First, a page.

Crime TV shows like NCIS, Sherlock, and Law and Order have captivated generations of TV viewers. In the spring of 2017, over 96 million in the U.S. said they typically watched mystery/suspense/crime programs on TV.  In many popular crime dramas, police officers and private investigators almost never fail to find the true criminal, and forensic evidence is often presented as undeniable proof linking the culprit to the crime. Forensic analysts always succeed in finding a match between the evidence found on the crime scene and the DNA, fingerprint, hair, or even teeth (when looking at bite marks) of the accused, and coroners are able to determine the precise cause and time of death. All conclusions are reached almost immediately in the forensic lab. The reality of criminal investigations, however, is far from what is depicted in these TV shows.
It is because of the motivation of TV producers to make the story entertaining and fast-paced that many experts express concerns about how the public is affected by exposure to crime shows and other forms of media that depict forensic science as an infallible source of incriminating evidence. They’ve dubbed it the “CSI Effect” after the popular TV show CSI: Crime Scene Investigation, claiming that the exaggerated portrayal of forensic evidence of crime television impacts public perception particularly in the criminal justice system where jurors can be influenced to have unrealistic expectations of forensic science in criminal trials.  According to the CSI Effect, consumption of crime media can ultimately affect jurors’ decisions in the conviction or acquittal process. 
Although the CSI Effect is theoretically plausible, empirical research on the phenomenon offers conflicting evidence.  While some studies claim that the CSI Effect doesn’t really exist, others have demonstrated that a “pro-defense bias” in which jurors are less likely to convict in the absence of forensic evidence.   Several studies examining the CSI Effect have also found proof of advantages for the prosecution when forensic evidence is present such as the bolstering of the credibility of forensic experts and the evidence presented in their testimony.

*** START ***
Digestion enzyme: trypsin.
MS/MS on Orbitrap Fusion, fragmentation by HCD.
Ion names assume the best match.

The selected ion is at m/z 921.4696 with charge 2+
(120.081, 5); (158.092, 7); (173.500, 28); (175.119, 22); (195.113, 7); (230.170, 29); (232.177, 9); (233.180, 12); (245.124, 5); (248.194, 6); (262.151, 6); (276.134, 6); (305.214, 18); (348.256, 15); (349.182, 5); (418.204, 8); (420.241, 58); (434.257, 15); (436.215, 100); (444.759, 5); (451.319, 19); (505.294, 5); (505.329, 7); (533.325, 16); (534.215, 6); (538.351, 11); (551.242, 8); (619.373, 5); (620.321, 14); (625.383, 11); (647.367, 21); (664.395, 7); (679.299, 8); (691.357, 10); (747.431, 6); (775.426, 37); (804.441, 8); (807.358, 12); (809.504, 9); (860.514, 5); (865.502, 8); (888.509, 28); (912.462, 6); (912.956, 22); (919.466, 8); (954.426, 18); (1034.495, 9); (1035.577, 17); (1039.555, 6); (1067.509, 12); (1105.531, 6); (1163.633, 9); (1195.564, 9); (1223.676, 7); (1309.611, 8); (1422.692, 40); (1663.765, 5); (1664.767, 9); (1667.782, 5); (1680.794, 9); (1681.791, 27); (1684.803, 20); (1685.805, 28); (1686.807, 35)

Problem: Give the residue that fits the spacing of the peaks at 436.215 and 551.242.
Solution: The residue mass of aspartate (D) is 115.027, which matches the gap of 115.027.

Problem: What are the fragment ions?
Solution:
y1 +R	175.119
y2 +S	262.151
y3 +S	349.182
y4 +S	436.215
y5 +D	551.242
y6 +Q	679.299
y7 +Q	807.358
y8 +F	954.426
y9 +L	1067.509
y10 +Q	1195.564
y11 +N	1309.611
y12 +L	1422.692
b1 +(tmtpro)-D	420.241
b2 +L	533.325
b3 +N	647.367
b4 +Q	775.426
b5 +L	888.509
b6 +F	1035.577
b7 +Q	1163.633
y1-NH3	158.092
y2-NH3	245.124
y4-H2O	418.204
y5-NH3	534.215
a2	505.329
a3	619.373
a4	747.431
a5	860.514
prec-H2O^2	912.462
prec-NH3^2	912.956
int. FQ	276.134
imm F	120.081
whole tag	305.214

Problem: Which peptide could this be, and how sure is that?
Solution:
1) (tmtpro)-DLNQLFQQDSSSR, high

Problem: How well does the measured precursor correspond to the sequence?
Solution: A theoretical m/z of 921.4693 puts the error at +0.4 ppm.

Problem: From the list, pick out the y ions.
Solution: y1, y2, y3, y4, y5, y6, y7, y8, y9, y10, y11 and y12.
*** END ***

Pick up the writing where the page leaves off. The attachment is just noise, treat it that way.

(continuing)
In criminal cases, the standard that must be met by the prosecution is proof beyond a reasonable doubt that the defendant committed the crime, and it is the highest burden of proof that must be met in any trial in the U.S. justice system. Although forensic evidence does not inherently carry more weight than other types of evidence, the overstatement of forensic evidence in various forms of media has the potential to misguide the jury to believe that forensic evidence eliminates any reasonable doubt. It also doesn’t help that jurors can be further deceived by the misleading (or sometimes outright false) testimony of forensic specialists in court.
A report by a Presidential Science Council found that expert witnesses frequently exaggerate the value of their evidence; for instance, some examiners have testified that their conclusions are “100 percent certain” and that their conclusions have an “essentially zero” error rate.  Numerous reviews, however, have revealed that such statements are not scientifically defensible because no laboratory test has a zero error rate.  A review of expert testimony regarding microscopic hair analysis by the Department of Justice and the Federal Bureau of Intelligence in 2012 also found that FBI examiners provided scientifically invalid testimony in more than 90 percent of cases where examiner provided testimony was used as incriminating evidence. 
One of the key roots of this problem is that the fact that in most criminal cases, forensic laboratories have close ties to the prosecution, which seriously undermines the objectivity of the conclusions made because forensic experts are subject to “subtle cognitive bias and overt pressure from the police.” 
There seems to be a great necessity for reform not only in how jurors are instructed to accept different types of forensic evidence but also in how expert witnesses testify and reach their conclusions in laboratories.
– Kristin Kim (’20)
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